Sometimes there are even truly horrifying open secrets demonstrating how the Indigenous are further victimized. One judge cruised for Indigenous young women and girls to pay for sex, the very same ones who appeared before him in court. He knew exactly who was vulnerable and could be exploited, and McDiarmid says that rumors long circulated before he was finally arrested. Both the racism and the crimes are endlessly layered and intertwined.
What McDiarmid does so excellently is to tell the stories of these women’s lives before they came to an end somewhere along the highway. In this it felt very similar to Robert Kolker’s excellent Lost Girls, in that both depict the lives and potentials of the murdered women before they fell victim to societal factors that led to their slipping through the cracks and becoming vulnerable. The women here aren’t sex workers, but many did become involved with drugs and seedier circumstances due to a myriad of sad factors, but their families and loved ones were optimistic that they had the time and drive to turn things around. Those chances were taken from them.
Too often, these deaths and disappearances continue to be seen as the result of the victim’s wrongdoing rather than as what they truly are: an ongoing societal failure.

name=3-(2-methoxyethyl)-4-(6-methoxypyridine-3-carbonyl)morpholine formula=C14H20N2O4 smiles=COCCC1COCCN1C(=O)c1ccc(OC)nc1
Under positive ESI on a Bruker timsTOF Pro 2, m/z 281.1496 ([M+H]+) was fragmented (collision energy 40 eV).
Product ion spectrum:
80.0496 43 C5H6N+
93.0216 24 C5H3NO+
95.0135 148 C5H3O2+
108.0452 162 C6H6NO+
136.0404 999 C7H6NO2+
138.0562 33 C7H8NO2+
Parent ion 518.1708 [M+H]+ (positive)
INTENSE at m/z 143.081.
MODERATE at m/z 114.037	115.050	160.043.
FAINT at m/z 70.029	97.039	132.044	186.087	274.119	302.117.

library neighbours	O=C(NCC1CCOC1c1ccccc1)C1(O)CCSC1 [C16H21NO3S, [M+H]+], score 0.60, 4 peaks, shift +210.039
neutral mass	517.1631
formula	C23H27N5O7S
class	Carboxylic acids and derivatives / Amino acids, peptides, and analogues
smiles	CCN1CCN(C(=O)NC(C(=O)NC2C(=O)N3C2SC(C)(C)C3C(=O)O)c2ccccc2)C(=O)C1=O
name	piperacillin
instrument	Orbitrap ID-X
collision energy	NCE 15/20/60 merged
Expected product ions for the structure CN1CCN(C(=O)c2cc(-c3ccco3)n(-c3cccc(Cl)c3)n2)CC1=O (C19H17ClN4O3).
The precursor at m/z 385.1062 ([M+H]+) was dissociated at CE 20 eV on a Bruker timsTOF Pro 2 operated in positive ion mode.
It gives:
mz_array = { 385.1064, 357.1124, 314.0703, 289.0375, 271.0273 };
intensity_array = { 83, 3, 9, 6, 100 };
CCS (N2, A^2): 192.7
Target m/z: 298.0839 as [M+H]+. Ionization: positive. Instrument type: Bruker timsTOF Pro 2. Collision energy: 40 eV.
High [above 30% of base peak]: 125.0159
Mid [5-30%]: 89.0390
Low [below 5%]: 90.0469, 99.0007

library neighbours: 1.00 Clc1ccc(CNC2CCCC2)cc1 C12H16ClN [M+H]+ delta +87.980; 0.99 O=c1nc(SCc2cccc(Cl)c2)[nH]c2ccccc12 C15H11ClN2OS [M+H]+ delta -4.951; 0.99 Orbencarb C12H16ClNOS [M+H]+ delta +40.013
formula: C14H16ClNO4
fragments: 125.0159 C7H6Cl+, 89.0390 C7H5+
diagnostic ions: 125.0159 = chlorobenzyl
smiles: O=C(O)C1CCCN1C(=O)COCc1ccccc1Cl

McDiarmid introduces their families, who provide fuller portraits of who these women were, bringing them to life vibrantly. This makes difficult reading though, because the families’ pain is massive and ongoing. She also sketches out some of the historical background around why Indigenous people have faced hardships over time.
As troubling as it is to read, it’s also where McDiarmid creates emphasis through the strength of her writing. Describing parents devastated when their children were taken to residential schools, and who never recovered from the loss even when they were returned, she writes, “Alcohol filled the chasm left by the eastbound train.” These reverberations of pain would be felt through the generations. This is a crucial topic, handled sensitively and affectingly, and as tough as it is, it’s too important to look away from.
Although a minority of the murders had strong suspects or clearer circumstances, there’s no theory offered about who might’ve taken the lives of the rest. I can understand why an author wouldn’t want to speculate, but after working with all of this information, I would’ve liked to hear more of what she thought, to get more analysis in this sense. On the other hand, she relates statistics and key information about this epidemic of violence against Canada’s Indigenous so well that she makes the message incredibly impacting. That couldn’t have been easy to do, considering the sheer volume of information and cases here.
And the women’s lives are strikingly told, preserving and sharing something about who they were and were becoming, quietly emphasizing the heartbreak of this troubling epidemic. 4.25/5
Highway of Tears:
A True Story of Racism, Indifference, and the Pursuit of Justice for Missing and Murdered Indigenous Women and Girls
by Jessica McDiarmid
published November 12, 2019 by Atria
I received an advance copy courtesy of the publisher for unbiased review.